Part of the SDR reporting side, cpuplayer is a simple and intuitive tool designed after Prof. Neil Gunther, Barry3 Mathematica simulation. The way people listen to music and watch movies, using their preferate mp3 or divx player, similar system administrators and performance analysts watch system performance data, but using visual tools. cpuplayer tries to be the tool for this job.
Problem solving is a very important skill for any System Administrator, Performance Analyst or even for a System Manager. Sometimes, you try to solve a problem by building a visual model of that problem and trying to see it. But can geometry in general help in understanding how some workload is executed on a 72CPU server ? It seems it can.
Welcome Problem solving and Computer Graphics, a land where geometry meets performance analysis, troubleshooting, problem solving or even capacity planning. Using the power of geometric figures we can build a model of our original problem, we can simulate the conditions and we can see the results letting the computer to do all the work for us in a graphical representation - easy to be digested by us. cpuplayer is such tool, which combines problem solving, geometry, performance analysis in one thing. Using Barycentric coordinates, the player displays the CPU transition states from IDLE to USER or SYSTEM time.
This animation shows CPU utilization for a 72-way E15K multiprocessor as it ramps up to steady state and executes a network-based transaction workload on ORACLE DB 10g.
The 3-triangular axes are defined as follows:
- percent user time (north-pointing red arrow). Apex USR.
- percent system time (southeast-pointing yellow arrow). Vertex SYS.
- percent idle time (southwest-pointing blue arrow). Vertex IDL.
This triangle is affectionately known as "Barry3" because it corresponds to a BARYCENTRIC coordinate system---not usually seen in performance analysis, and it displays 3 barycentric coordinates: %user, %sys, and %idle times.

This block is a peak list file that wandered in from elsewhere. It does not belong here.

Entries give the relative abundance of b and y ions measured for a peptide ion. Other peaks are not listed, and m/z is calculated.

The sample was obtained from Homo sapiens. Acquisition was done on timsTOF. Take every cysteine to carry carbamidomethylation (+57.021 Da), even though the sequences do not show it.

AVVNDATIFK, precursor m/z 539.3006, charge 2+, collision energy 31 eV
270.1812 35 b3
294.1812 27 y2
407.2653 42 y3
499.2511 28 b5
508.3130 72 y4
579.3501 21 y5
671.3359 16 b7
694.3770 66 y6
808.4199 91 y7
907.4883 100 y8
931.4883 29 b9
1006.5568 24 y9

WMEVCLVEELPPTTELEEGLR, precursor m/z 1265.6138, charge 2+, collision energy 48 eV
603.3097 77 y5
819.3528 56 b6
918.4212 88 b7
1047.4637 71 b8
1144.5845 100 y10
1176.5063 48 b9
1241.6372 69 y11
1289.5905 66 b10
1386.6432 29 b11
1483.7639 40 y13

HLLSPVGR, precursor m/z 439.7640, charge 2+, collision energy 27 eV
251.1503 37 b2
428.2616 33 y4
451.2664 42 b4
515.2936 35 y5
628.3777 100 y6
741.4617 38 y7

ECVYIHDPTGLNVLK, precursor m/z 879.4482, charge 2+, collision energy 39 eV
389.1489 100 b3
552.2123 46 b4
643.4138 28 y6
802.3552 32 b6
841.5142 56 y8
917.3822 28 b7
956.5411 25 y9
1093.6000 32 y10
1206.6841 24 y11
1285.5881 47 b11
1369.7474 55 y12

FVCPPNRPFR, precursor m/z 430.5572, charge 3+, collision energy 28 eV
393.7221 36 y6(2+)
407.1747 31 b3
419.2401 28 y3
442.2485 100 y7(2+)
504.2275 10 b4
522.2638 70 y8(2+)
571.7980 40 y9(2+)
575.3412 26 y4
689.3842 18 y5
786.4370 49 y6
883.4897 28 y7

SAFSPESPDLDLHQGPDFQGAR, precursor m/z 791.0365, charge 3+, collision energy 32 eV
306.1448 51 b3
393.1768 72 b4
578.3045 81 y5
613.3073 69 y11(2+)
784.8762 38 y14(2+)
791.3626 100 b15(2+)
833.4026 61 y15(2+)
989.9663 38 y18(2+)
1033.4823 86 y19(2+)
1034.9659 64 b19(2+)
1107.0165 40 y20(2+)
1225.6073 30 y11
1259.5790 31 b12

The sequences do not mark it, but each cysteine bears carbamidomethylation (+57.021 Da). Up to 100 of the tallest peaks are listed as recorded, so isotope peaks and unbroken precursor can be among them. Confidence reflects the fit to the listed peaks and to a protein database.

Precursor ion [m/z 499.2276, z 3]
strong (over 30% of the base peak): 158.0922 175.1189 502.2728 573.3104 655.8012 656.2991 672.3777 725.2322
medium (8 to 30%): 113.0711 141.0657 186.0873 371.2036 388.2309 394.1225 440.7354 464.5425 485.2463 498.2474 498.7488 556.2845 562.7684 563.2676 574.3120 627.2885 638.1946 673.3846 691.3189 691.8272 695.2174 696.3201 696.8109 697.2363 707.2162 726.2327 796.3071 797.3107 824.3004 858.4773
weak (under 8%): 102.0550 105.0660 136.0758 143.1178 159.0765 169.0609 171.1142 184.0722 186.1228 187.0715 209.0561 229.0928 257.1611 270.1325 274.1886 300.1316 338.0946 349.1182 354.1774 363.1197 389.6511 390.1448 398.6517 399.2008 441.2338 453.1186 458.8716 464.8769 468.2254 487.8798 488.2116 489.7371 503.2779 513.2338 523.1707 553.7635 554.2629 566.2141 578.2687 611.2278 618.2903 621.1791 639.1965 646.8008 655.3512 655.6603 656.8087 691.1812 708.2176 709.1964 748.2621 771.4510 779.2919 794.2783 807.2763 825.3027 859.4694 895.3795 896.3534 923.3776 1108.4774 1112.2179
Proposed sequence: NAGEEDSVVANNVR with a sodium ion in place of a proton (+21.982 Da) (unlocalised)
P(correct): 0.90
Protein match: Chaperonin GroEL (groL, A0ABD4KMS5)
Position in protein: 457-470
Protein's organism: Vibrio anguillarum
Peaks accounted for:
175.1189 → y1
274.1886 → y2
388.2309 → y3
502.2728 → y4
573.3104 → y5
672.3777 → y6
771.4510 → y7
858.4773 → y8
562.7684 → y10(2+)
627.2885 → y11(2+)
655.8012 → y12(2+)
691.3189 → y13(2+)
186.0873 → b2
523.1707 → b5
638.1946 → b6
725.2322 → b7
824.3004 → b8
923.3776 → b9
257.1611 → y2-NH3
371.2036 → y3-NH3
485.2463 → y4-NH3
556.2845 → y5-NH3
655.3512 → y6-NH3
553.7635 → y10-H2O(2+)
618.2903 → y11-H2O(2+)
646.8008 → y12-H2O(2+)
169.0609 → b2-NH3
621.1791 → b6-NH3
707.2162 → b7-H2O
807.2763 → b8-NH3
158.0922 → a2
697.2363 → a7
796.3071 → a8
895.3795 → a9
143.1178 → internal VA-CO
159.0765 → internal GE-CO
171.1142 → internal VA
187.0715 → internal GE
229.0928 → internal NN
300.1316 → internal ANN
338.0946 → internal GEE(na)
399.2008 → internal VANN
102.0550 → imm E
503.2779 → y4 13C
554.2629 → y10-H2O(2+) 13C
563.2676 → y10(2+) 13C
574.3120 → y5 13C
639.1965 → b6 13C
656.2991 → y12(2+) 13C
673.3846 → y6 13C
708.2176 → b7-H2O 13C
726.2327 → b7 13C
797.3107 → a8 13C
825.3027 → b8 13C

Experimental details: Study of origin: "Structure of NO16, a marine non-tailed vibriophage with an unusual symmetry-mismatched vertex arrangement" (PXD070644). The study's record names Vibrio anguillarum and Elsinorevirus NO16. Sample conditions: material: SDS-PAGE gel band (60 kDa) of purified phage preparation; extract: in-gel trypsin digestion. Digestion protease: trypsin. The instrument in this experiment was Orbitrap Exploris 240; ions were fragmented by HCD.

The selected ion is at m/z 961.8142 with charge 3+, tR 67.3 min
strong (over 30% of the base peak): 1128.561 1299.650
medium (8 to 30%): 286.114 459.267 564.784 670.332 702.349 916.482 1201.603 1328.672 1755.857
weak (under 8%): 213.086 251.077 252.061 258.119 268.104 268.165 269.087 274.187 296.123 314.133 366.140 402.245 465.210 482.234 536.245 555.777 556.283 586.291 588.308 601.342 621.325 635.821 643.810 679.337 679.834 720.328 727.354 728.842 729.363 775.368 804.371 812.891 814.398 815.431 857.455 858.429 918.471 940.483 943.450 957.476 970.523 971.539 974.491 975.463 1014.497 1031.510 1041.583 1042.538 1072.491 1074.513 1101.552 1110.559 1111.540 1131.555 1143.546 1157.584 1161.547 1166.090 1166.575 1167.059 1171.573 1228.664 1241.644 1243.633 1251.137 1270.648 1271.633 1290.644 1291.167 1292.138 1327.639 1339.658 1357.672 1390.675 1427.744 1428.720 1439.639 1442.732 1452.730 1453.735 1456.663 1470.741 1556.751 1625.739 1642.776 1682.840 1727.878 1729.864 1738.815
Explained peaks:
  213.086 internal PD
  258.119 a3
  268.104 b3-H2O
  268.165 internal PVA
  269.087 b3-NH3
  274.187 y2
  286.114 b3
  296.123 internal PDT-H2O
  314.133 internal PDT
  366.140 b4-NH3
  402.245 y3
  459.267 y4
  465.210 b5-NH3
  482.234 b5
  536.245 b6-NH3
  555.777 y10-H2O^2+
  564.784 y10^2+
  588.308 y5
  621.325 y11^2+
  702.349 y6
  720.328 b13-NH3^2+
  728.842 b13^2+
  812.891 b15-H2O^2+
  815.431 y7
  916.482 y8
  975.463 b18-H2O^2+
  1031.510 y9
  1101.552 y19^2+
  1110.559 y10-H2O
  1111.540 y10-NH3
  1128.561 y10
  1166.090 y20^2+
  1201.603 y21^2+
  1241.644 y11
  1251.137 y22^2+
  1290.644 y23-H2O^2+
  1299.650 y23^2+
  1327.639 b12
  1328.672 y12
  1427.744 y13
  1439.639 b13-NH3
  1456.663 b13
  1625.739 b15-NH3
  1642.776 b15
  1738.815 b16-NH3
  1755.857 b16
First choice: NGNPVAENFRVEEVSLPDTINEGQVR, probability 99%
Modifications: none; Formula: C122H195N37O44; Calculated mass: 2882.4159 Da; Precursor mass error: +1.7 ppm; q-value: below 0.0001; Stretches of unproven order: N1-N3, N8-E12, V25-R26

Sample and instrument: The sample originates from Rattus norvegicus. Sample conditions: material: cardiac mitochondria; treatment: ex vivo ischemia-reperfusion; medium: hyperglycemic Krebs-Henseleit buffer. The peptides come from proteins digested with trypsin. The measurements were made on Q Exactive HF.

Each of the 72 CPUs is represented by a colored dot inside the triangular area. The animation shows the time development of processor utilization. The actual wall-clock time is shown as an odometer display in the lower third of the triangle. The frame rate of 1 second in this animation corresponds to 10 seconds of real time, as shown in the clock display. Data was supplied with permission by Tim Cook of Sun Microsystems.
At 12:36:46, all CPUS are essentially idle and therefore are located in the southwest corner at the IDL vertex; corresponding to maximum idleness. As time progresses, the CPUs begin to make their way (northeast) along the blue idle axis. Since their motion is opposite to the direction of the blue arrow, this indicates DECREASING idleness. Most CPUs eventually cluster around the region bounded by the blue 25% IDL line, the yellow 25% SYS line and the red 50% USR line. However, you'll soon notice that 3 CPUs peel off at around 10% USR time and rapidly migrate (eastward) to the 80-90% SYS location; near the tip of the yellow arrow. Why? It turns out that these CPUs are dedicated to handling network traffic, physical I/O, etc., in support of the Oracle transactions. At 12:53:41, the benchmark completes and all the CPUs rapidly return to the IDL corner. Some clean-up work continues as some CPUs are seen to run back and forth along the base of the Barry3 triangle between IDL and SYS time, i.e., zero USR time.